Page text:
For A Young Irish Artist And Author, Words Are Anchored In Images
Before she was a writer, Sara Baume set out to be a visual artist.
"First and foremost I see; I see the world and then I describe it ..." she says. "I don't know another way to write. I always anchor everything in an image."
Baume's process works — a review in The Irish Times called her debut novel a "stunning and wonderful achievement by a writer touched by greatness."
Baume loves words, and she loves fitting words together so they flow like poetry.
"I can hear in my head the way a sentence should sound," she explains. "It even has a number of different beats, so I'll end up adding words that aren't even fully necessary because in my head the rhythm of the sentence has to have an extra ba-dum, ba-dum at the end."
Baume's debut novel, Spill Simmer Falter Wither is divided into four sections, each one a different season, with names she made up to reflect what her main character Ray is going through; spring becomes spill, simmer is summer, falter is fall, and wither, winter.
Ray is a 57-year-old man who Baume describes as "too old for starting over, too young for giving up." He is a misfit who has lived an isolated life in a small Irish village by the sea. Baume wrote the book while living in a village very much like the one in her novel.
"Rural Ireland is a wonderful place if you're at home there or accepted there, and if not, it can be difficult," Baume says. "I mean, Ray is an example of someone who's been in this village his whole life but he's strange, people perceive him to be strange and sort of steer clear of him."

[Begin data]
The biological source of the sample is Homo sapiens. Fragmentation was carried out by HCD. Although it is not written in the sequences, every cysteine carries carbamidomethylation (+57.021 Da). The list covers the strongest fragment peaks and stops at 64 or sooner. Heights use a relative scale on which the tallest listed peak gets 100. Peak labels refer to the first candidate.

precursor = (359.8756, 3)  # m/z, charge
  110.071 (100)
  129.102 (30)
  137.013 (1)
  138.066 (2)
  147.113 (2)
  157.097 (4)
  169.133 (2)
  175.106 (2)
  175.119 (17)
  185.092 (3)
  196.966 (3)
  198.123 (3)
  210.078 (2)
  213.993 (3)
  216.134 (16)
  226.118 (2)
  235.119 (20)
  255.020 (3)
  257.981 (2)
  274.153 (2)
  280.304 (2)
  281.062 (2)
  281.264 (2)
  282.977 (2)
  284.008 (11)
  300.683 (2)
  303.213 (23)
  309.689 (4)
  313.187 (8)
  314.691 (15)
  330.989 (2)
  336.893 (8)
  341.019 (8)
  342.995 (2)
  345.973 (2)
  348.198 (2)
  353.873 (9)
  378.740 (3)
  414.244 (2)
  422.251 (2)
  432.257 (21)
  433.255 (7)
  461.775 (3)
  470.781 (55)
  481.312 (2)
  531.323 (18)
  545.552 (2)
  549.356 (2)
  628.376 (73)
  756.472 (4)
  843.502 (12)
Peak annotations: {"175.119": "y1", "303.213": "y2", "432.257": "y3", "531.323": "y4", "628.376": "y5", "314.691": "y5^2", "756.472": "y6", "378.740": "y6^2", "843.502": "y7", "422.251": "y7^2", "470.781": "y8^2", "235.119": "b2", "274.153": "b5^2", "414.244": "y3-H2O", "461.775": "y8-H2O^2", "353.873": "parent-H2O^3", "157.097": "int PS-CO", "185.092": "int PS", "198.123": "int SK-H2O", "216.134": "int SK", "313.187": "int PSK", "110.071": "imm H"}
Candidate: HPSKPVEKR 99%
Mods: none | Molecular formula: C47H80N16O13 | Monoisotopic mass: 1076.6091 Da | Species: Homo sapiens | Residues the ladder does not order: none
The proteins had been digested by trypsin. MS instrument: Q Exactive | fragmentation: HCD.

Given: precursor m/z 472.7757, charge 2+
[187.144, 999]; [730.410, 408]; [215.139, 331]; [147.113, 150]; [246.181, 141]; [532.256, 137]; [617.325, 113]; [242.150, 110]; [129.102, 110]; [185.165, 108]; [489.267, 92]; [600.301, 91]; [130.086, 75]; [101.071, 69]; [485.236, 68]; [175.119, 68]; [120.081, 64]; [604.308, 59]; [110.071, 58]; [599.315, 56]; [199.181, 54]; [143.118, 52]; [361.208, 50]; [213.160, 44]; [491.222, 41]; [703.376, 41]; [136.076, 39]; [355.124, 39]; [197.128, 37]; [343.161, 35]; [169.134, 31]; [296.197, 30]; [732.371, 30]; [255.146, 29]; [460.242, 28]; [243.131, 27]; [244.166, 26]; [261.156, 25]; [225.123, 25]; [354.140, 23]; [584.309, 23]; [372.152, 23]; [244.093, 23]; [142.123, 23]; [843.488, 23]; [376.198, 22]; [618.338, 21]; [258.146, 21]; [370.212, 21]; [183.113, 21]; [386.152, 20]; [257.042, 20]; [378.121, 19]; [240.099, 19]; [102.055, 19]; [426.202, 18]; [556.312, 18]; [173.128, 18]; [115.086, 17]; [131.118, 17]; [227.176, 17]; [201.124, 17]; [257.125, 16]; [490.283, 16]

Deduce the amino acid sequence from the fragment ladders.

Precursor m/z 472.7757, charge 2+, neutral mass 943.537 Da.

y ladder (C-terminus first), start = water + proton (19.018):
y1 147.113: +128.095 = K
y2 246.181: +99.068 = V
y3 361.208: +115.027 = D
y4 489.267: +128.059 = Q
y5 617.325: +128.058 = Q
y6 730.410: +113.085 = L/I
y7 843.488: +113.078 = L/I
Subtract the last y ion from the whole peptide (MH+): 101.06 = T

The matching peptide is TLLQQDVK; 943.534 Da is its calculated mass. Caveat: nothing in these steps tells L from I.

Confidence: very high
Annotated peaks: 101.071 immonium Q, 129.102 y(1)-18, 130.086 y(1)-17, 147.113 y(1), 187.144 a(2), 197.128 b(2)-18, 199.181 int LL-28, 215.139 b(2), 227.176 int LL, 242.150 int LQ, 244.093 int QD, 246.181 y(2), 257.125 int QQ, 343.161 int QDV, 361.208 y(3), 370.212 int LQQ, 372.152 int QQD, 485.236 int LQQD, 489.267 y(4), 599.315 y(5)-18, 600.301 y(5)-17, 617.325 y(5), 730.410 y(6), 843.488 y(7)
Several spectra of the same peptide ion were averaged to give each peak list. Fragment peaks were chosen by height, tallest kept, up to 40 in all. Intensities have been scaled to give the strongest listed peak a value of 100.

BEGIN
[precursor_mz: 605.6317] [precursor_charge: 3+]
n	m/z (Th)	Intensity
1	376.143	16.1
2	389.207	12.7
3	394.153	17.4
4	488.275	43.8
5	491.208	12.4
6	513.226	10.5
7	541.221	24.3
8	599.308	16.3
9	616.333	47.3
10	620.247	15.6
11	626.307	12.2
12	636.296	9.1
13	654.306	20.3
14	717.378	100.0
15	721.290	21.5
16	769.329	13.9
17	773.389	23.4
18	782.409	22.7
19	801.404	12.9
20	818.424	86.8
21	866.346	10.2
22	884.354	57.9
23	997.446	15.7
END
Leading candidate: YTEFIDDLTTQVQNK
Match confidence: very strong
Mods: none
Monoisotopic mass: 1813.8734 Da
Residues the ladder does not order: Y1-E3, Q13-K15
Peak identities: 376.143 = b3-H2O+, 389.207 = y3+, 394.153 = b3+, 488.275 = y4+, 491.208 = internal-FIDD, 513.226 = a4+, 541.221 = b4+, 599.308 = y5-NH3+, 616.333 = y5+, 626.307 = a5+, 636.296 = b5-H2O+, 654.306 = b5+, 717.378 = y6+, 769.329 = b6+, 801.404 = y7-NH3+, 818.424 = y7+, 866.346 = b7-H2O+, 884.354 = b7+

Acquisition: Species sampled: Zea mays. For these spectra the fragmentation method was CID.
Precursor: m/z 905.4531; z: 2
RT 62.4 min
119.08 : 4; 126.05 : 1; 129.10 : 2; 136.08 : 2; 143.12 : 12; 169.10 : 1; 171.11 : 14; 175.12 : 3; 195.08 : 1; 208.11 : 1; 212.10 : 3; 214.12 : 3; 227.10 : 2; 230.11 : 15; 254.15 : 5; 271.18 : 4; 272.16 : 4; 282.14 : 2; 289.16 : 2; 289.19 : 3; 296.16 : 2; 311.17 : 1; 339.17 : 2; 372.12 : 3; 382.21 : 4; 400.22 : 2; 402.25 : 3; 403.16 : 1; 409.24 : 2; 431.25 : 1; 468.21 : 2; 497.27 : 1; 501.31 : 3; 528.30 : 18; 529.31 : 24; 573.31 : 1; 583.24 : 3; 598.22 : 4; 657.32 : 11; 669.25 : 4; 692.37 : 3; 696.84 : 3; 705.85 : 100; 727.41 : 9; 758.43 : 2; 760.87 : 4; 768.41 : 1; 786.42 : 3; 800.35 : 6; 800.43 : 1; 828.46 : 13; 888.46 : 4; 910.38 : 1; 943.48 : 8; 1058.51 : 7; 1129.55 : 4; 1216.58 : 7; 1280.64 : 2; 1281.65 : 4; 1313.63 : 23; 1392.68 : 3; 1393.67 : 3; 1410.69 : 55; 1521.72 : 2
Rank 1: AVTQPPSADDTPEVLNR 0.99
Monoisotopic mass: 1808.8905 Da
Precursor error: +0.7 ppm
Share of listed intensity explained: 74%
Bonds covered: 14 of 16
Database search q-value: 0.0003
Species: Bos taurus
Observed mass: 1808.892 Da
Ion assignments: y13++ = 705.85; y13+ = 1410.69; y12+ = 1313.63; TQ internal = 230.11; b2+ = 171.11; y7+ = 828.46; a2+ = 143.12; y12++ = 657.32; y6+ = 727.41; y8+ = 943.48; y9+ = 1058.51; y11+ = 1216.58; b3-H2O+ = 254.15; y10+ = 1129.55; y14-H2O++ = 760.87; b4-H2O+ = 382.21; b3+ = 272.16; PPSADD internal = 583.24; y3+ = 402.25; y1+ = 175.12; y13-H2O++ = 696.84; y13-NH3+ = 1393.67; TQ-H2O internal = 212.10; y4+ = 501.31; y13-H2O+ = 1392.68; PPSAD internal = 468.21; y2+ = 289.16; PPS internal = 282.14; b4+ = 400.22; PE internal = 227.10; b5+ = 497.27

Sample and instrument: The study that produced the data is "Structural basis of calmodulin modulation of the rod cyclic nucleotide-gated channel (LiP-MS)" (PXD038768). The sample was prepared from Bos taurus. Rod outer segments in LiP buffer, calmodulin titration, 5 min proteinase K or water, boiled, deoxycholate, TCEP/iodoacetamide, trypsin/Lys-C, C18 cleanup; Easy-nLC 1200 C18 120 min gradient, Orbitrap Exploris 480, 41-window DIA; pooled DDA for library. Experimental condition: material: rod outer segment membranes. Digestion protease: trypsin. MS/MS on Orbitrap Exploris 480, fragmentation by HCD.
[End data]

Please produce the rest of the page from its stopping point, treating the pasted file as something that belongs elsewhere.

Throughout the book Ray talks to his dog, One Eye, releasing long bottled up feelings and sharing buried secrets. One Eye is a shelter dog with a difficult past, very much like the dog Baume adopted five year ago.
"No one else wanted him ..." Baume says. "He's a troubled soul, he's aggressive. So I ended up adopting him, me and my boyfriend, but he came at a strange phase of life in which I sort of needed to save something. This dog came along and gave purpose to my life. And that was eventually how the book came about."
But Baume says this is not a book about a dog — in fact she never uses the word "dog" in the novel. This, she says, is Ray's story. One Eye adores his owner, but can turn unexpectedly vicious. After a couple of violent encounters, Ray fears the village will turn on them.
To protect the dog he loves, Ray flees the village that has always been his home but has never shown him any affection. The man and his dog wander aimlessly, living in Ray's car and depleting his savings. In the end, Baume says, Ray is both liberated and destroyed by the dog.
"I suppose I wanted him to have chance at a relationship," Baume says. "And so I wanted him to have a relationship with something that just loved him utterly, irrespective, and that's what we all get from animals I think. But I thought he needed this chance to be liberated, and so it is, in that sense, a love story, but a very atypical love story."
Baume is surprised by the success of her first novel. It's gotten wonderful reviews and been nominated for awards in Ireland and England. But such success can be both thrilling and chilling. As she starts in on her second novel, Baume says she feels more touched by fear than greatness. And as for that seaside village where she wrote Spill Simmer Falter Wither? She has moved on ... but she still has her dog.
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